• A great conductor died the other day, but hardly anybody noticed, and I doubt that many readers of this blog would have known his name. Yet Frederick Fennell was one of the most gifted and individual conductors of the century just past. The reason why he failed to make a significant impression on the listening public-at-large was that he spent virtually the whole of his career conducting concert bands. What John Philip Sousa started, Fennell finished by founding the Eastman Wind Ensemble in 1952. Together with that peerless group, he made a long series of band recordings for Mercury whose vigor, precision, and technical finesse have never been equaled, much less surpassed. One of them, Percy Grainger’s Lincolnshire Posy, is in my opinion one of the greatest recordings of the 20th century—and note that I didn’t say “greatest band recordings,” either.
The New York Times published a too-short obituary of Fennell that ends with this anecdote, circulated via e-mail by Cathy Martensen, Fennell’s daughter:
Ms. Martensen recounted that on his deathbed Mr. Fennell said, "I cannot die without a drummer." She added that his last words were: "I hear him. I'm O.K. now."
I hope I have the presence of mind to say something half so appropriate when the Distinguished Thing pays me a call.
• A reader wrote to ask if I’d post a list of my favorite Christmas albums and/or songs. Truth to tell, I’m not fond of very many pop-music Christmas albums, most of which run to the cheesy (this one being an obvious exception). I do, however, have a favorite Christmas song, “Have Yourself a Merry Little Christmas.” It’s a simple, graceful ballad that just happens to be about Christmas, and it rarely fails to move me to tears. Though it’s been recorded hundreds of times, I still think Judy Garland's first version is the best. (That's how you can tell I'm straight, all superficial cultural indications to the contrary: I prefer Garland's early recordings.)
As for classical-style albums, I have two particular favorites, Robert Shaw’s elegantly sung Songs of Angels: Christmas Hymns and Carols and the King’s College Choir’s recording of Benjamin Britten’s A Ceremony of Carols, a modern masterpiece that, like “Have Yourself a Merry Little Christmas,” just happens to be about Christmas.
• Speaking of A Ceremony of Carols, which is one of every self-respecting harpist’s top five bread-and-butter pieces (it’s scored for boys’ choir and harp), I’ve been meaning for weeks now to plug one of the smartest blogs in the 'sphere, Helen Radice’s twang twang twang. Radice is a professional harpist who lives in England and blogs about her everyday life as a working musician, not infrequently pausing to make amplifying remarks that have a way of sticking in my mind:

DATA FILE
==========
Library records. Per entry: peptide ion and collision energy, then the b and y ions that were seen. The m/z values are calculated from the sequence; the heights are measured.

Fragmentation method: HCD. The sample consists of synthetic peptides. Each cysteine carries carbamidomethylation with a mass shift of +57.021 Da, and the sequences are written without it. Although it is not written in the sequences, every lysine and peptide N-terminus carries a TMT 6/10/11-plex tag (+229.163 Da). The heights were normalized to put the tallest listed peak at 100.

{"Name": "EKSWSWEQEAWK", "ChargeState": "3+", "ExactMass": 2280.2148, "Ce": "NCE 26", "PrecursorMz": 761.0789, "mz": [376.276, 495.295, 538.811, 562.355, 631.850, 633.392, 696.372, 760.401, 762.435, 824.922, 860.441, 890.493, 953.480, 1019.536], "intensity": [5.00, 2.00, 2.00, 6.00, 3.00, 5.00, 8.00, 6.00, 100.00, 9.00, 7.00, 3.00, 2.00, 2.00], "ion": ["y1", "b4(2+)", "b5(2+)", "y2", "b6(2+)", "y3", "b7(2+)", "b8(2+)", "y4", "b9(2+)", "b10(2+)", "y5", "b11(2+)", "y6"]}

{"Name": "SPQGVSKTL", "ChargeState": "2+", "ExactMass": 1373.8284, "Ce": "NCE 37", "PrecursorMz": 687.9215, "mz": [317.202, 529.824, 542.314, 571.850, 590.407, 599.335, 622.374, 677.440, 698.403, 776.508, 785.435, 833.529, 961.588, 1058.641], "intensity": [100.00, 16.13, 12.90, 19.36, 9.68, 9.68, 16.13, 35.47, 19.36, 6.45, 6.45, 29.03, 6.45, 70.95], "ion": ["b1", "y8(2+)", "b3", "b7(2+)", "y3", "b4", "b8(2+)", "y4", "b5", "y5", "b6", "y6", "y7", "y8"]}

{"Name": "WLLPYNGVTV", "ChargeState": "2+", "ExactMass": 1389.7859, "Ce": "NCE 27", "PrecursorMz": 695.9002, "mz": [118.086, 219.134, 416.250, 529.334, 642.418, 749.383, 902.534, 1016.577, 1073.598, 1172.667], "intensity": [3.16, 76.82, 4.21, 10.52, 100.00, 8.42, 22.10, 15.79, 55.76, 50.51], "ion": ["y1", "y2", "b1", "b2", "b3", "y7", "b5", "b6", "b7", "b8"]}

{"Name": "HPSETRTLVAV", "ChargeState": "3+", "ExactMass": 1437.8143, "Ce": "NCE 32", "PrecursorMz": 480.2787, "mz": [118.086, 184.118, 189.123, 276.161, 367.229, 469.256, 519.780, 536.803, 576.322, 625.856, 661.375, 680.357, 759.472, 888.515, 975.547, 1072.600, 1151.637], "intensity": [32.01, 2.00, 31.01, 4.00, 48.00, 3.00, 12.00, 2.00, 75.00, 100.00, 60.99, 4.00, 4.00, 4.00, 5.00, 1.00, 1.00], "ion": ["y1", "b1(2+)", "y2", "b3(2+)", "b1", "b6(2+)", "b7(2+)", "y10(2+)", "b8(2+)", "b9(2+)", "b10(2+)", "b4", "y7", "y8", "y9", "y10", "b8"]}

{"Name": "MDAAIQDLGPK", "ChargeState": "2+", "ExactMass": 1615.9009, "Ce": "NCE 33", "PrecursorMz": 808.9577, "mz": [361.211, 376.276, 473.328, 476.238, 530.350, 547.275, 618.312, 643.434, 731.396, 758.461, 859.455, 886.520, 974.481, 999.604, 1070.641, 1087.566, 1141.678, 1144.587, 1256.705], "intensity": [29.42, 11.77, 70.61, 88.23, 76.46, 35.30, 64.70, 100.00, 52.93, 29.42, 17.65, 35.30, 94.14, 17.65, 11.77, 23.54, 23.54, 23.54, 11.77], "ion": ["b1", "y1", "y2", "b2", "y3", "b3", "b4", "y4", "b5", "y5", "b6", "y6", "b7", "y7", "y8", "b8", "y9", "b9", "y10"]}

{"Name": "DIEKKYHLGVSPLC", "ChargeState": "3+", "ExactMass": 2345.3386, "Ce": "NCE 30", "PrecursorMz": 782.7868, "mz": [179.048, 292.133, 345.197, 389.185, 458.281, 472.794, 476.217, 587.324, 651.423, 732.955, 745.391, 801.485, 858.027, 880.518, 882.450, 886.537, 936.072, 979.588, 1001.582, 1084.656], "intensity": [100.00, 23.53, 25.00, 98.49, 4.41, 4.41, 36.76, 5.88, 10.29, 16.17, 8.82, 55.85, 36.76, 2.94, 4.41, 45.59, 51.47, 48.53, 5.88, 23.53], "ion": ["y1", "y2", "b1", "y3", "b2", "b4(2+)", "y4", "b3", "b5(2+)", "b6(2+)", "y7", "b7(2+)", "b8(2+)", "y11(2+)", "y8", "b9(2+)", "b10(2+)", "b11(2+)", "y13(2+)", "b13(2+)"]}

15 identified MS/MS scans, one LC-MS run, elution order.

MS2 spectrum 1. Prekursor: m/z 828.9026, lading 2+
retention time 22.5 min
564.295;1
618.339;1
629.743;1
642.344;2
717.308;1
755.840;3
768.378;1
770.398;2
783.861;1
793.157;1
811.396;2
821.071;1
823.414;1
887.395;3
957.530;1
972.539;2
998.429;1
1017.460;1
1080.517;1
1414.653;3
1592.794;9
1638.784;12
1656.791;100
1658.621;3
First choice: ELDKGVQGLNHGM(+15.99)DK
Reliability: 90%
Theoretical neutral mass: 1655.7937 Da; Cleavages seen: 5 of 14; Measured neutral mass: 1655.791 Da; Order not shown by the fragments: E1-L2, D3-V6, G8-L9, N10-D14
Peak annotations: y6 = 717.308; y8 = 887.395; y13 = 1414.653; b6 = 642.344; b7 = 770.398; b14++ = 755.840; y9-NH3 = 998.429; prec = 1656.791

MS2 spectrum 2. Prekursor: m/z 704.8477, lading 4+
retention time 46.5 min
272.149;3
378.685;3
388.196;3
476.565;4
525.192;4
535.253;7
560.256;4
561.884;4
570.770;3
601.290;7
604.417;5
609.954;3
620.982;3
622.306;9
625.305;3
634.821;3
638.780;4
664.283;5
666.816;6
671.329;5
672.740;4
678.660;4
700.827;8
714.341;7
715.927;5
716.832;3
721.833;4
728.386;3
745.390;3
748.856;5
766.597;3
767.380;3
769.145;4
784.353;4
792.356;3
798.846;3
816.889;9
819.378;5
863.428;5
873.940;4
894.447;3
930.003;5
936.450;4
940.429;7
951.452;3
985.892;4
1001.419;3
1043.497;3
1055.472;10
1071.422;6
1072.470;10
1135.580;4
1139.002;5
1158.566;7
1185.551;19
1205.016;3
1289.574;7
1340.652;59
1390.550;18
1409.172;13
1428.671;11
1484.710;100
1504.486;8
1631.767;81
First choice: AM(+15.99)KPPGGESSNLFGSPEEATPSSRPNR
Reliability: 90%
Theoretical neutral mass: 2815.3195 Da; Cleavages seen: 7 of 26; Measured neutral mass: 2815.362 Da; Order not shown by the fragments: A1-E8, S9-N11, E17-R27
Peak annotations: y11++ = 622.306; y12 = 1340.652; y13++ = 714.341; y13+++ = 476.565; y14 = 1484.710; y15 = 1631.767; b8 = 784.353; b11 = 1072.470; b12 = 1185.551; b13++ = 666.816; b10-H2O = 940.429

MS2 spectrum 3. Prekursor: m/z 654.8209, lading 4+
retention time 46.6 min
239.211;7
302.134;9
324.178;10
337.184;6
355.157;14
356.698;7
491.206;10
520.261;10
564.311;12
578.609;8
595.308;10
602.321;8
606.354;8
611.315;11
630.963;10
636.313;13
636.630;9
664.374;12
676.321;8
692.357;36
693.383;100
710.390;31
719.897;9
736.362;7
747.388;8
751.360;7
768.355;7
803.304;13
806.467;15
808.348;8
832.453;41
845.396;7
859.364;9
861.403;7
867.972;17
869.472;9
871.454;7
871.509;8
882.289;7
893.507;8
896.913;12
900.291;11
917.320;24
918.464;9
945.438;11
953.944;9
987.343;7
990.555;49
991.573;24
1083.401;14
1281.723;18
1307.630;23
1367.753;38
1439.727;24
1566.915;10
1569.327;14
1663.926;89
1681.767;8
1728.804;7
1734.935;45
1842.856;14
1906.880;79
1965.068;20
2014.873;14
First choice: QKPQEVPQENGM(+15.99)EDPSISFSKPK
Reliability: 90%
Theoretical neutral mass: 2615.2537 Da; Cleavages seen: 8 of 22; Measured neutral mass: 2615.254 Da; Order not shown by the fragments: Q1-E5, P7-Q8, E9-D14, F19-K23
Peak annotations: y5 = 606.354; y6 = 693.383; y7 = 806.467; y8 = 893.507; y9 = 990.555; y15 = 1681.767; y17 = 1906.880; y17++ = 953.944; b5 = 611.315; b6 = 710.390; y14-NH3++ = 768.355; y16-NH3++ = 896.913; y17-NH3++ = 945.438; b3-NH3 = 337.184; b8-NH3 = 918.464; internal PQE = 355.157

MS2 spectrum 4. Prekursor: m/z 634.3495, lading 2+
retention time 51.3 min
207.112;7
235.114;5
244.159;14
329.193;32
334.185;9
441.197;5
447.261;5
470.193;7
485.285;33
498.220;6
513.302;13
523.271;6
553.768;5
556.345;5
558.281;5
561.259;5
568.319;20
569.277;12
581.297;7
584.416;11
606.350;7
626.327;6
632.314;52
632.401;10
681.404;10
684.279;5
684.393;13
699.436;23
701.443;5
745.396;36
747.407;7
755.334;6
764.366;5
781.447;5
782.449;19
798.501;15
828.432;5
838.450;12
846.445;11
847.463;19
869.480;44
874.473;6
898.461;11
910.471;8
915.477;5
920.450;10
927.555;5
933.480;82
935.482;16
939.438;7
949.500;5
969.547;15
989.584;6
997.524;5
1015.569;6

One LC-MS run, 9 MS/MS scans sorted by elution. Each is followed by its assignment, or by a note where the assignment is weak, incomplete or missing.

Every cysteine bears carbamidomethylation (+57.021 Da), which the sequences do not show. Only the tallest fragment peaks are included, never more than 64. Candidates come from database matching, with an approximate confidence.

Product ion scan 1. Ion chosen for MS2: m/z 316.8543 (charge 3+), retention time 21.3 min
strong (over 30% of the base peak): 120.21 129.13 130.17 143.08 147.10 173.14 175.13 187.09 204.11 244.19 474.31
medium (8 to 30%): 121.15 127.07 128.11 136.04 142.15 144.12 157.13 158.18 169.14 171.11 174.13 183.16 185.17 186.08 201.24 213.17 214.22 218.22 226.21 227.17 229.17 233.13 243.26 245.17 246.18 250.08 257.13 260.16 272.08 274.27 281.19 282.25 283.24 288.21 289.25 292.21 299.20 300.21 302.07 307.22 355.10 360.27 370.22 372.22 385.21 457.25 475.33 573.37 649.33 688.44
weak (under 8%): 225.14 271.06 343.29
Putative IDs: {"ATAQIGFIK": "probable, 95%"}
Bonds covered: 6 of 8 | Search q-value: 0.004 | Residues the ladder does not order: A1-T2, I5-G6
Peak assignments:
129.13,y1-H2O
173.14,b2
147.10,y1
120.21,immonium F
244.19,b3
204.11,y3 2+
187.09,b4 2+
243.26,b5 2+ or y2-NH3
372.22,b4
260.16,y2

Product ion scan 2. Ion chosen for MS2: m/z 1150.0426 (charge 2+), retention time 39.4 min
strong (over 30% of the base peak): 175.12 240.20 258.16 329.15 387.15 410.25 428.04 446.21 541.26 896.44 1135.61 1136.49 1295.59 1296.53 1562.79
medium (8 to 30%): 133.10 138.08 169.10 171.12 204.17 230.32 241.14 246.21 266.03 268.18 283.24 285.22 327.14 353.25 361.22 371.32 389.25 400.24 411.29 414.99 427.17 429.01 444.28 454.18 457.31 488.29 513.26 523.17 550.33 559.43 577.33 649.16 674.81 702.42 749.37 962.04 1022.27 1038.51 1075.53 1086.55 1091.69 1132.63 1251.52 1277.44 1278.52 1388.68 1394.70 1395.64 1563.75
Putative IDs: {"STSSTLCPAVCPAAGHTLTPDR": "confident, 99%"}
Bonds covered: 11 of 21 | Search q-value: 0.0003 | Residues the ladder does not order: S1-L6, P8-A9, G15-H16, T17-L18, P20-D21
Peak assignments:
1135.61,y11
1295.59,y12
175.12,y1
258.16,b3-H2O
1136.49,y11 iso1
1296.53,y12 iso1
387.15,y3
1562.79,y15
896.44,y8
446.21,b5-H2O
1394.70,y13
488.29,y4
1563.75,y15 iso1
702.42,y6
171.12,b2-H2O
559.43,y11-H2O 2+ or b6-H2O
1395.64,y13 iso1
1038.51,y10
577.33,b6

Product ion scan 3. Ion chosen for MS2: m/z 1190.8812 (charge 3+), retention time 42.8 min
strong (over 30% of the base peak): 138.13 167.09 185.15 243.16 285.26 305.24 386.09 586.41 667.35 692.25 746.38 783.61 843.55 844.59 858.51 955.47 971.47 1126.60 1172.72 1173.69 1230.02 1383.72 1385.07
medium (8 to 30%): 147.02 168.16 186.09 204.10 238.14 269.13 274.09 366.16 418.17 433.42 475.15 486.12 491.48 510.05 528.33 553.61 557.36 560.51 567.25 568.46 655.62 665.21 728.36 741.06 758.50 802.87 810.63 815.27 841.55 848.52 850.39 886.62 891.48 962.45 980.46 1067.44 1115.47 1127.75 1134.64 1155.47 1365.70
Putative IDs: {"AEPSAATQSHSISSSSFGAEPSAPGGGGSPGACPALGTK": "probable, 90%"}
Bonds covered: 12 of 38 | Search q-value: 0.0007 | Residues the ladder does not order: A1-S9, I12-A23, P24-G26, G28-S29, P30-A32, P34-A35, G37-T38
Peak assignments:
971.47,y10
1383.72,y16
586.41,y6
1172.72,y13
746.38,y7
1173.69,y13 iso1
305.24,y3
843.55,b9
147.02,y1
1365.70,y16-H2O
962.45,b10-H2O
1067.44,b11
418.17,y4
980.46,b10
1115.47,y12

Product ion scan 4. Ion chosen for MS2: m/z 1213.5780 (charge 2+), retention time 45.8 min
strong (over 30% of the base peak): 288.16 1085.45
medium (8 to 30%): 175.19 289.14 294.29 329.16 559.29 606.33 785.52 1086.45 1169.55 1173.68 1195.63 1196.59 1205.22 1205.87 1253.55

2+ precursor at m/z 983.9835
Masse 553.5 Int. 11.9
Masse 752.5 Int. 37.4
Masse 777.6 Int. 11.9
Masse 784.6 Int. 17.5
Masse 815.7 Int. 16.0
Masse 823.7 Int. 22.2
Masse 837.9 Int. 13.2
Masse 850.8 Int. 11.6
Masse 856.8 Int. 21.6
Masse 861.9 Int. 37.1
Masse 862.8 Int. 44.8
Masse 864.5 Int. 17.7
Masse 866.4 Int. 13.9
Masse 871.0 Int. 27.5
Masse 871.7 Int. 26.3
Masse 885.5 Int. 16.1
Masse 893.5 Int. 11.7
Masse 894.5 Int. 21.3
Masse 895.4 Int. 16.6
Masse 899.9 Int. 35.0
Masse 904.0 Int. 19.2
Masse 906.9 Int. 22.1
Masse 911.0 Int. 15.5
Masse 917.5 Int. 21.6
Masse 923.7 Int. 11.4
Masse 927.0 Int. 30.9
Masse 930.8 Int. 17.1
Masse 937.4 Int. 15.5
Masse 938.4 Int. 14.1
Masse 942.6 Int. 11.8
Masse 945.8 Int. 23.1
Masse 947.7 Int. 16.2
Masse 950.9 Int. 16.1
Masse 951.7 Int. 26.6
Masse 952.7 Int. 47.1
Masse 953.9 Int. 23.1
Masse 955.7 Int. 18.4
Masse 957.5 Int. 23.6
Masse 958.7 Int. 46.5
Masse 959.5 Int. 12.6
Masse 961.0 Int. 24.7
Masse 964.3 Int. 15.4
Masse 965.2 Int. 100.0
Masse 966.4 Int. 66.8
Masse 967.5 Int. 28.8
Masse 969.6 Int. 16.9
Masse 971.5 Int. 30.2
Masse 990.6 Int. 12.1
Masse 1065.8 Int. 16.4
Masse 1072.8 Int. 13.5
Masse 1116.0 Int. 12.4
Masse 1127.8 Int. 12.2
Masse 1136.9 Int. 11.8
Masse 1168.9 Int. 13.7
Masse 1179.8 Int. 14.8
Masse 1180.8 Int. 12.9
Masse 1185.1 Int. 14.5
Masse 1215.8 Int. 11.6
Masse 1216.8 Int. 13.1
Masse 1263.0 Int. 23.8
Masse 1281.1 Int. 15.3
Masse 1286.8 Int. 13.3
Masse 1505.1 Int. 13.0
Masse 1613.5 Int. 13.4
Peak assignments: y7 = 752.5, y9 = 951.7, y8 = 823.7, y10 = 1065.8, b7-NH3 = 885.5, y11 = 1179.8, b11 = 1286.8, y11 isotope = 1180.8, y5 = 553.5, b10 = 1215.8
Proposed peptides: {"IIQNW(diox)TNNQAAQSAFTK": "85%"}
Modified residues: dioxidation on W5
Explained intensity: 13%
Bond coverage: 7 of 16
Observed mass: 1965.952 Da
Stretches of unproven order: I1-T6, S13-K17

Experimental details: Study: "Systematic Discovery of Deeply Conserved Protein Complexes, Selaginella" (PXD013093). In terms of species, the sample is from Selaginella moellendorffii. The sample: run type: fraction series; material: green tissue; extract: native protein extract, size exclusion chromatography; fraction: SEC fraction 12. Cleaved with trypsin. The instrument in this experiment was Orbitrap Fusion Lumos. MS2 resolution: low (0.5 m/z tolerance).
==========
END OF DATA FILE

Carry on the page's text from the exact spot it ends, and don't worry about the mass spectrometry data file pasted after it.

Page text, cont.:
It is hard to play classical music if you bottle up what you feel. Traditionally it is not concerned with spectacle and focuses instead on the emotional, the spiritual, and so on. But when you go on stage you put on a show, acting confident when you don’t feel confident. And despite the adage that courage is acting bravely no matter how scared you really are, because in music you cannot lie, it is not the same. I love show business, but it is not the same.
I don’t know a thing about Radice other than what she posts on her blog, but I sure wish she'd move to Manhattan and start hanging with all the other New York-based bloggers. I bet she’d fit right in.
• A lot of music on the blog this morning, huh? (Even the almanac entry is about an imaginary composer.) Don't ask me how I got so preoccupied, though it could have something to do with the fact that I just made a megacool new friend who is, like Helen Radice, a working musician. That might explain why my mind has been running in musical circles for the past few days. No doubt a better balance will reassert itself as the week wears on...
• ...or not. I have three or four print-media pieces to write this week before heading for Smalltown, U.S.A, on Saturday morning (I'm thinking of trying to wheedle a week's grace out of one of my more susceptible editors), so I don’t expect to post with my usual demoralizing regularity. I’ll do my best to at least keep my hand in, though, and I’ll also be bringing my iBook home for the holidays, so don’t worry about going cold turkey. I'll be around.
Now excuse the hell out of me while I go make some money….
Saturday, December 20, 2003